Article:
LZ PUNTA GORDA

 September 15, 2002 LZ Punta Gorda was cleared for landing. Local troops prepared the LZ by organizing a Vietnam Veterans Appreciation Committee for a good ole fashion “Hangar Party”. The date was set for October 02, 2002 to coincide with the arrival of the Huey helicopter 091 “Shadow”.  

This is the final salute to the crew of the 091 "Shadow" which is taking the Comanchero spirit along the journey across America.

The Hangar Party committee members included:

Mike Goff, the VHPA- LZ Florida, Regional VP from Punta Gorda, Florida handled the press releases and provided the static display OH-6 Loach helicopter and wife Debi fielded the response of veteran invitees.

Kim Roberts, from Southwest Florida Aviation handled VIP lodging for civilian and dignitary invitees.

Bucky McQueen, President of the Florida International Airshow handled the procurement and service of food and refreshments. As well, Mr. McQueen fronted the money to purchase the event Tee shirts.

Bob McDonald, and his wife Helen displayed their fabulous display of Vietnam War era memorabilia.

Matt Fineman and wife Anita organized the security, made individual guest nametags and greeted attendees.

Greg Ward, an original member of the ITSOB traveling team, headed up the hangar setup and cleanup crew.

Angelo Favara and wife Carmen handled logistics and donation to cover expenses.

Bob “Carp” Carpenter handled the duties of Master of Ceremonies.

Rev. Sam Brooks provided a touching invocation.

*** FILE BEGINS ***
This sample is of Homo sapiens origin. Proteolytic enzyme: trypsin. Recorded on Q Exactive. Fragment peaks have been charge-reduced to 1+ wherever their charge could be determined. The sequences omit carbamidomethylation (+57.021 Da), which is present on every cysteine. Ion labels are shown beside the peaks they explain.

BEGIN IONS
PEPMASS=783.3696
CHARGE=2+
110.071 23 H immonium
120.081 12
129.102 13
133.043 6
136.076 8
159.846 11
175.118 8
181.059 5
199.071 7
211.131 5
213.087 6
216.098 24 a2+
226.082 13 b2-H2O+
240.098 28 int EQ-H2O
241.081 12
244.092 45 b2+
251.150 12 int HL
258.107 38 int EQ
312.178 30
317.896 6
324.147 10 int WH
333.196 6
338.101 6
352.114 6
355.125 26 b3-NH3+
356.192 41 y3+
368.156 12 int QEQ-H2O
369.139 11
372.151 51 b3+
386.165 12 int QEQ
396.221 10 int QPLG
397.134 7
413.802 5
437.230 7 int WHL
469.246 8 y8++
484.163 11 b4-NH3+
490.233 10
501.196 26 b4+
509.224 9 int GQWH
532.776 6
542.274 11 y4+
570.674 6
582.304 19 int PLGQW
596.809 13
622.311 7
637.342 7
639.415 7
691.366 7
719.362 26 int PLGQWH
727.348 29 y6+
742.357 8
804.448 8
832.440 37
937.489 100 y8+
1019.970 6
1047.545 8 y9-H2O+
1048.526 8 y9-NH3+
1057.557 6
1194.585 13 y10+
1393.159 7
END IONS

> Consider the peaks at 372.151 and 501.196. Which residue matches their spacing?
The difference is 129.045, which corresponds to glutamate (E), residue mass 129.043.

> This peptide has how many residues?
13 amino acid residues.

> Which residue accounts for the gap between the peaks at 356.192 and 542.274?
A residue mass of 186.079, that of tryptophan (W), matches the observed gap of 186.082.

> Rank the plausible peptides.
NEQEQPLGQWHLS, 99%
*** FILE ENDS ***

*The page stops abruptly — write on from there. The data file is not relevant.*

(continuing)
Color Guards from the Charlotte County USMC League as well as American Legion Posts 103 and 110 did us proud in handling the evening ceremonies.

Kevin Richardson, from Hawley, MA. presented the Missing Man Ceremony, which were a few somber moments of remembrance to those soles that were missing from our evening activities.

Hilltop Singers, Linda Deshon from Nashville, TN. and Jeanie Gargano from Alva, FL. provided the special music that brought back those Vietnam memories of USO Shows.

Patti Highland, from Venice Florida lent us her voice with a wonderful rendition of Patsy Cline songs that brought heads turned toward the stage. Patsy Cline’s voice and songs live on with Patti Highland.

Bob Carr and wife Kathy created the “Hangar Party” invitations and the Tee-shirt design.  Along with a special friend of the Comanchero’s Courtnay Johnson from Seattle, WA staffing the LZ Punta Gorda Command Post from the Carr’s home bunker.

Kathleen Coppola represented Charlotte County Airport Authority and welcomed the ITSOB crew.  The Authority granting permission to utilize the Charlotte County Airport Facilities and giving Bob Carr a generous discount on the fuel bill.

Jim Kantor, owner of Eastern Avionics provided the use of his hangar for the first annual Vietnam Veterans Appreciation Hangar Party.

 

Those Vietnam Veterans present from A/101 Aviation on October 3, 2002

Bob Carr, Port Charlotte, Florida

John Lipski, Webster, Massachusetts

Marcus Goodell, Jupiter, Florida

Ron Freeman, Fort Myers, Florida

Don Kennedy, Ottawa, Ontario, Canada

Stephen “Smokey” Stover, Marietta, Georgia

Kevin Richardson, Howley, Massachusetts

Gary Lee Stamey, Chandler, North Carolina

Michael Pavisich, Fort Lauderdale, Florida

Bob McDonald, Punta Gorda, Florida

Back seated in 502, Kevin Richardson

From Left Standing Michael Pavisich, Stephen “Smokey” Stover, John Lipski, Bob Carr, Gary Lee Stamey and Don Kennedy

Kneeling Bruce LeMoine, Pat Fries and Jim Palmersheim

 

ITSOB Crew makes somber visit The Remains of Five-O-Deuce

October 3, 2002, with the local news media gone to write their stories, ITSOB crew relocated to view the cannibalized carcass of the Five-O-Deuce. Parked in uncut grass at the Sheriff’s hangar and hidden amidst the remains of other helicopters, the Five-O Deuce sits ready and waiting its fate.  Thanks to Attorney Thomas Marryott access was reluctantly granted to photograph and record the vicious intention destruction of Five-O-Deuce. Once a flying Vietnam Memorial that brought healing, now sits destroyed by vindictive non-veterans that abused and destroyed her for political revenge.